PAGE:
MOSCOW/BERLIN (Reuters) - Mikhail Khodorkovsky, the Russian oil tycoon jailed for a decade after posing a challenge to Vladimir Putin, was freed by a presidential pardon on Friday and immediately flew to Berlin where he hoped to be reunited with his family.
Once Russia’s richest man, the 50-year-old looked pale and thin but happy in a photograph of him being greeted by German well-wishers on the tarmac after landing on a private jet.
President Putin, who surprised Russians and gave a brief lift to the stock market by announcing Khodorkovsky’s pardon on Thursday, said he was acting out of “principles of humanity” because Khodorkovsky’s mother was ill.
A Russian government source said freeing his best-known and potentially most powerful critic could deflect international complaints about Putin’s human rights record as Russia prepares to host the Winter Olympics at Sochi in seven weeks’ time.
It also appeared to show that Putin is feeling confident in his control of the country after facing down street protests when he was re-elected last year.
Within hours of being released from Penal Colony No. 7 at Segezha, deep in the sub-Arctic forest near the Finnish border, Khodorkovsky was in the German capital and issued a statement confirming he had sought a pardon and had not admitted guilt.
“I appealed to the Russian president on November 12 with a request for a pardon in connection with family circumstances,” he said. “The issue of an admission of guilt was not raised.”
Putin’s spokesman said the Russian president had received two letters from Khodorkovsky - a long personal letter and the official pardon request. The pardon was granted unconditionally and Khodorkovsky was free to return to Russia, he said.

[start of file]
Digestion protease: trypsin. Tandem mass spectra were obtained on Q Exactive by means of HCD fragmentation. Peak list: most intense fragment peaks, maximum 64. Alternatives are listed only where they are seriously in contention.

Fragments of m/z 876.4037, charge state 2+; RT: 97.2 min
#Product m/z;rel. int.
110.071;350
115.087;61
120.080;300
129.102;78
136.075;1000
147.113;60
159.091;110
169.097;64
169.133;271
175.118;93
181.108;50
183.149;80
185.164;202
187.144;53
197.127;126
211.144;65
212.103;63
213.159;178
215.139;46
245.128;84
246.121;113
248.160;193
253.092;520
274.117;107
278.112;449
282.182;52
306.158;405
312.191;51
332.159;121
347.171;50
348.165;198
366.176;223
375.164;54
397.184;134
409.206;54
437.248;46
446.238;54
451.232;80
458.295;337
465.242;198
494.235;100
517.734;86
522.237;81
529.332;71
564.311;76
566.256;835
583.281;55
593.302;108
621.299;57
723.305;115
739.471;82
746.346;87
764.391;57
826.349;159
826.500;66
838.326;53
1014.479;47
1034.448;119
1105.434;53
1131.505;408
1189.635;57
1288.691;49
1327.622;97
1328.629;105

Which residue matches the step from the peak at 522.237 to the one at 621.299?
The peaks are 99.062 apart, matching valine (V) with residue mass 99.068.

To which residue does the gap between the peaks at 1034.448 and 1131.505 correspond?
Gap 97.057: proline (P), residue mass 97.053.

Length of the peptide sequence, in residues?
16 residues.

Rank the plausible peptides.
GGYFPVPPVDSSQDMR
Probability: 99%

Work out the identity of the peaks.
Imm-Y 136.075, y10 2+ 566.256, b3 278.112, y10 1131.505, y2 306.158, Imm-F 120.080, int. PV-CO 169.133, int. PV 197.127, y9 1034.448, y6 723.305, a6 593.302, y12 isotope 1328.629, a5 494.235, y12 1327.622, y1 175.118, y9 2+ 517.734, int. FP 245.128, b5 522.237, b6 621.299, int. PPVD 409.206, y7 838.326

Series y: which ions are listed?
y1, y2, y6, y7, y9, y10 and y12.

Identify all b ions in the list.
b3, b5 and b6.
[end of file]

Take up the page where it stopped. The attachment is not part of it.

The former oil baron had been due to be released next August but supporters feared the sentence could be extended, as it was before. He spent the last few years working at the jail, in an area once part of Stalin’s Gulag labor camp system.
With a note of defiance, Khodorkvsky thanked wellwishers for their support “to me, my family and all those who were unjustly convicted and continue to be persecuted”.
In flying to Germany and possibly into exile on a hastily issued passport, Khodorkovsky was following a route taken by Soviet-era dissidents like “Gulag Archipelago” author Alexander Solzhenitsyn, who was expelled to West Germany 40 years ago.
“My father is free and safely in Germany,” his son, Pavel Khodorkovsky, said on Twitter. “Thank you all for the support you’ve given my family over these years!”
His mother Marina, 79, told Reuters from her home outside Moscow: “I want to just hug him. I don’t even know yet what I am going to say to him.”
Her son said last month that she was facing a second bout of cancer and he might not see her again. She had his father told Reuters they planned to travel to Berlin on Saturday.
Khodorkovsky, named a “prisoner of conscience” by Amnesty International, said he was eager to hug his loved ones. “I will welcome the opportunity to celebrate this upcoming holiday season with my family.”
He was greeted at the airport by Hans-Dietrich Genscher, the former German foreign minister who played a major role in East-West relations at the end of the Cold War and who had helped organize the plane to bring Khodorkovsky to Berlin.
Khodorkovsky had not immediately realized that his mother, who had undergone treatment in Germany, had returned to Russia, Genscher told Der Spiegel online.